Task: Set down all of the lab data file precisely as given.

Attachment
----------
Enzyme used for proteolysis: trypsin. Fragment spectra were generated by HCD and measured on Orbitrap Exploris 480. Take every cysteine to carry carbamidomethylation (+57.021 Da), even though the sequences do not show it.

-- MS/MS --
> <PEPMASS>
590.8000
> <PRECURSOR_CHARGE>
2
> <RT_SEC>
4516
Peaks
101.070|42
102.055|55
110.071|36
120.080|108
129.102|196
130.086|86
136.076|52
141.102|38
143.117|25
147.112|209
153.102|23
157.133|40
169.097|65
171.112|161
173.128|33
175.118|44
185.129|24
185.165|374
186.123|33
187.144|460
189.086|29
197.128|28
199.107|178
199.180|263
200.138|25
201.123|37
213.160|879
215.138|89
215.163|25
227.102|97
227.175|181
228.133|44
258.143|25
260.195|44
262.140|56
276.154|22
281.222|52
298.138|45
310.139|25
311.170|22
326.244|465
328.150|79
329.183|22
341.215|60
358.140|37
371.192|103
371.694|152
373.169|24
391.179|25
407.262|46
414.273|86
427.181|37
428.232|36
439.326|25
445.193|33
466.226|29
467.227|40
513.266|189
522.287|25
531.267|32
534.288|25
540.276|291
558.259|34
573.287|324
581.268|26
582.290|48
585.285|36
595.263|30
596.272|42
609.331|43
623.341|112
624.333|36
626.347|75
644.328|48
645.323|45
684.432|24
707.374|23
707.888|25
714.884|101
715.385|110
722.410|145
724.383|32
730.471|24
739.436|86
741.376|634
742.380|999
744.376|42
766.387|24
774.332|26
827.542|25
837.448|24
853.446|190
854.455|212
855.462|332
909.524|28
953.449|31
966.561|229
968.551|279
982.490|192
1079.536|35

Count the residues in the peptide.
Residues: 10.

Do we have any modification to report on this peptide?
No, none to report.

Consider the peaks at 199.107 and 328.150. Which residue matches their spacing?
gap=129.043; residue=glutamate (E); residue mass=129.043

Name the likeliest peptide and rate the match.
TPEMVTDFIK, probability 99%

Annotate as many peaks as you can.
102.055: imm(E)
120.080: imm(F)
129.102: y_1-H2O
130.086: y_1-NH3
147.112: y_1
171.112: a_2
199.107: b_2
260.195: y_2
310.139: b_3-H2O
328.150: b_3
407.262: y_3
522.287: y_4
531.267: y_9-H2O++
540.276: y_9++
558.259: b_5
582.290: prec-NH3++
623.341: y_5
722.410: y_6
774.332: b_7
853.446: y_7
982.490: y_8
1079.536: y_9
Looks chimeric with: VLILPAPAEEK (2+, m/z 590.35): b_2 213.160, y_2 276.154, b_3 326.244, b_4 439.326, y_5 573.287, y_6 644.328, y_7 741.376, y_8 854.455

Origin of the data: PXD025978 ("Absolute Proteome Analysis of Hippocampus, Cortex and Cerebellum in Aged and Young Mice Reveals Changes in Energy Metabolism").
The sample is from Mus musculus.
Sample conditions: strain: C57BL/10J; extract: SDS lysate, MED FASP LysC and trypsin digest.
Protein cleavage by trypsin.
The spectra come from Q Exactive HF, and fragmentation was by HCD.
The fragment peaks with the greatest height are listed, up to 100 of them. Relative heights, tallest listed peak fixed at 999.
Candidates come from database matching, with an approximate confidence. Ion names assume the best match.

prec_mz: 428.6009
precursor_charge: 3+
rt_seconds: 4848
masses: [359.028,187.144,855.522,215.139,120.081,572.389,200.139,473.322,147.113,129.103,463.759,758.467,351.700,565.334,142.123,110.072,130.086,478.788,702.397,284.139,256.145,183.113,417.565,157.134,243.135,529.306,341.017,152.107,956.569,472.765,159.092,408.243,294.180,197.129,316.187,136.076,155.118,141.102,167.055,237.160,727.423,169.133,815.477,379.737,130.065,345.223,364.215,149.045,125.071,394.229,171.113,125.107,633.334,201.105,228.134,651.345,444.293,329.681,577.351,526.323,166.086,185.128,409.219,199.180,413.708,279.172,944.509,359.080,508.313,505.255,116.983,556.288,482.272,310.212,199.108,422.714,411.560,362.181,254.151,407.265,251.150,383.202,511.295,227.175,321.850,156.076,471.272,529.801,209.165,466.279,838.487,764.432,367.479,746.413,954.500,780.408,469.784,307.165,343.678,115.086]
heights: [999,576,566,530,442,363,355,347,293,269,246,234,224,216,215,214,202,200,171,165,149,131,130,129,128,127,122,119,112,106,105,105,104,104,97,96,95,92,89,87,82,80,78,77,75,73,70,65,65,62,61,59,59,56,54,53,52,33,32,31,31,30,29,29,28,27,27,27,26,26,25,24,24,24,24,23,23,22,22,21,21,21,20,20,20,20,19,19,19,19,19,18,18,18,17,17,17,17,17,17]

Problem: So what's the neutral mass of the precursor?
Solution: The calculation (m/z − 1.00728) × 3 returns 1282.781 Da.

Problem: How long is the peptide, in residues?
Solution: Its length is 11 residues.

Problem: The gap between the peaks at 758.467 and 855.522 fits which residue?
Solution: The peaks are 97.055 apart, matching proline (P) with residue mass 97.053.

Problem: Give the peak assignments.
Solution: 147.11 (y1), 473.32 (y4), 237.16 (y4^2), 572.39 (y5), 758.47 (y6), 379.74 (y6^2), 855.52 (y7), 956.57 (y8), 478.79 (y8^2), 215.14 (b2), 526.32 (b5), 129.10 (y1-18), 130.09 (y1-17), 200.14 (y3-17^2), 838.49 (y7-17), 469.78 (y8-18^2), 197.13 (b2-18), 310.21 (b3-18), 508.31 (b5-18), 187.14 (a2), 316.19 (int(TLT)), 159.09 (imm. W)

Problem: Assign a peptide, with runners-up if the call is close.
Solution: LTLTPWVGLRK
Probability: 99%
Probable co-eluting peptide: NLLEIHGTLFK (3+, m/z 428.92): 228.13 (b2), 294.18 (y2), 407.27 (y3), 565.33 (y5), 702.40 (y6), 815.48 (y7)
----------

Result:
Enzyme used for proteolysis: trypsin. Fragment spectra were generated by HCD and measured on Orbitrap Exploris 480. Take every cysteine to carry carbamidomethylation (+57.021 Da), even though the sequences do not show it.

-- MS/MS --
> <PEPMASS>
590.8000
> <PRECURSOR_CHARGE>
2
> <RT_SEC>
4516
Peaks
101.070|42
102.055|55
110.071|36
120.080|108
129.102|196
130.086|86
136.076|52
141.102|38
143.117|25
147.112|209
153.102|23
157.133|40
169.097|65
171.112|161
173.128|33
175.118|44
185.129|24
185.165|374
186.123|33
187.144|460
189.086|29
197.128|28
199.107|178
199.180|263
200.138|25
201.123|37
213.160|879
215.138|89
215.163|25
227.102|97
227.175|181
228.133|44
258.143|25
260.195|44
262.140|56
276.154|22
281.222|52
298.138|45
310.139|25
311.170|22
326.244|465
328.150|79
329.183|22
341.215|60
358.140|37
371.192|103
371.694|152
373.169|24
391.179|25
407.262|46
414.273|86
427.181|37
428.232|36
439.326|25
445.193|33
466.226|29
467.227|40
513.266|189
522.287|25
531.267|32
534.288|25
540.276|291
558.259|34
573.287|324
581.268|26
582.290|48
585.285|36
595.263|30
596.272|42
609.331|43
623.341|112
624.333|36
626.347|75
644.328|48
645.323|45
684.432|24
707.374|23
707.888|25
714.884|101
715.385|110
722.410|145
724.383|32
730.471|24
739.436|86
741.376|634
742.380|999
744.376|42
766.387|24
774.332|26
827.542|25
837.448|24
853.446|190
854.455|212
855.462|332
909.524|28
953.449|31
966.561|229
968.551|279
982.490|192
1079.536|35

Count the residues in the peptide.
Residues: 10.

Do we have any modification to report on this peptide?
No, none to report.

Consider the peaks at 199.107 and 328.150. Which residue matches their spacing?
gap=129.043; residue=glutamate (E); residue mass=129.043

Name the likeliest peptide and rate the match.
TPEMVTDFIK, probability 99%

Annotate as many peaks as you can.
102.055: imm(E)
120.080: imm(F)
129.102: y_1-H2O
130.086: y_1-NH3
147.112: y_1
171.112: a_2
199.107: b_2
260.195: y_2
310.139: b_3-H2O
328.150: b_3
407.262: y_3
522.287: y_4
531.267: y_9-H2O++
540.276: y_9++
558.259: b_5
582.290: prec-NH3++
623.341: y_5
722.410: y_6
774.332: b_7
853.446: y_7
982.490: y_8
1079.536: y_9
Looks chimeric with: VLILPAPAEEK (2+, m/z 590.35): b_2 213.160, y_2 276.154, b_3 326.244, b_4 439.326, y_5 573.287, y_6 644.328, y_7 741.376, y_8 854.455

Origin of the data: PXD025978 ("Absolute Proteome Analysis of Hippocampus, Cortex and Cerebellum in Aged and Young Mice Reveals Changes in Energy Metabolism").
The sample is from Mus musculus.
Sample conditions: strain: C57BL/10J; extract: SDS lysate, MED FASP LysC and trypsin digest.
Protein cleavage by trypsin.
The spectra come from Q Exactive HF, and fragmentation was by HCD.
The fragment peaks with the greatest height are listed, up to 100 of them. Relative heights, tallest listed peak fixed at 999.
Candidates come from database matching, with an approximate confidence. Ion names assume the best match.

prec_mz: 428.6009
precursor_charge: 3+
rt_seconds: 4848
masses: [359.028,187.144,855.522,215.139,120.081,572.389,200.139,473.322,147.113,129.103,463.759,758.467,351.700,565.334,142.123,110.072,130.086,478.788,702.397,284.139,256.145,183.113,417.565,157.134,243.135,529.306,341.017,152.107,956.569,472.765,159.092,408.243,294.180,197.129,316.187,136.076,155.118,141.102,167.055,237.160,727.423,169.133,815.477,379.737,130.065,345.223,364.215,149.045,125.071,394.229,171.113,125.107,633.334,201.105,228.134,651.345,444.293,329.681,577.351,526.323,166.086,185.128,409.219,199.180,413.708,279.172,944.509,359.080,508.313,505.255,116.983,556.288,482.272,310.212,199.108,422.714,411.560,362.181,254.151,407.265,251.150,383.202,511.295,227.175,321.850,156.076,471.272,529.801,209.165,466.279,838.487,764.432,367.479,746.413,954.500,780.408,469.784,307.165,343.678,115.086]
heights: [999,576,566,530,442,363,355,347,293,269,246,234,224,216,215,214,202,200,171,165,149,131,130,129,128,127,122,119,112,106,105,105,104,104,97,96,95,92,89,87,82,80,78,77,75,73,70,65,65,62,61,59,59,56,54,53,52,33,32,31,31,30,29,29,28,27,27,27,26,26,25,24,24,24,24,23,23,22,22,21,21,21,20,20,20,20,19,19,19,19,19,18,18,18,17,17,17,17,17,17]

Problem: So what's the neutral mass of the precursor?
Solution: The calculation (m/z − 1.00728) × 3 returns 1282.781 Da.

Problem: How long is the peptide, in residues?
Solution: Its length is 11 residues.

Problem: The gap between the peaks at 758.467 and 855.522 fits which residue?
Solution: The peaks are 97.055 apart, matching proline (P) with residue mass 97.053.

Problem: Give the peak assignments.
Solution: 147.11 (y1), 473.32 (y4), 237.16 (y4^2), 572.39 (y5), 758.47 (y6), 379.74 (y6^2), 855.52 (y7), 956.57 (y8), 478.79 (y8^2), 215.14 (b2), 526.32 (b5), 129.10 (y1-18), 130.09 (y1-17), 200.14 (y3-17^2), 838.49 (y7-17), 469.78 (y8-18^2), 197.13 (b2-18), 310.21 (b3-18), 508.31 (b5-18), 187.14 (a2), 316.19 (int(TLT)), 159.09 (imm. W)

Problem: Assign a peptide, with runners-up if the call is close.
Solution: LTLTPWVGLRK
Probability: 99%
Probable co-eluting peptide: NLLEIHGTLFK (3+, m/z 428.92): 228.13 (b2), 294.18 (y2), 407.27 (y3), 565.33 (y5), 702.40 (y6), 815.48 (y7)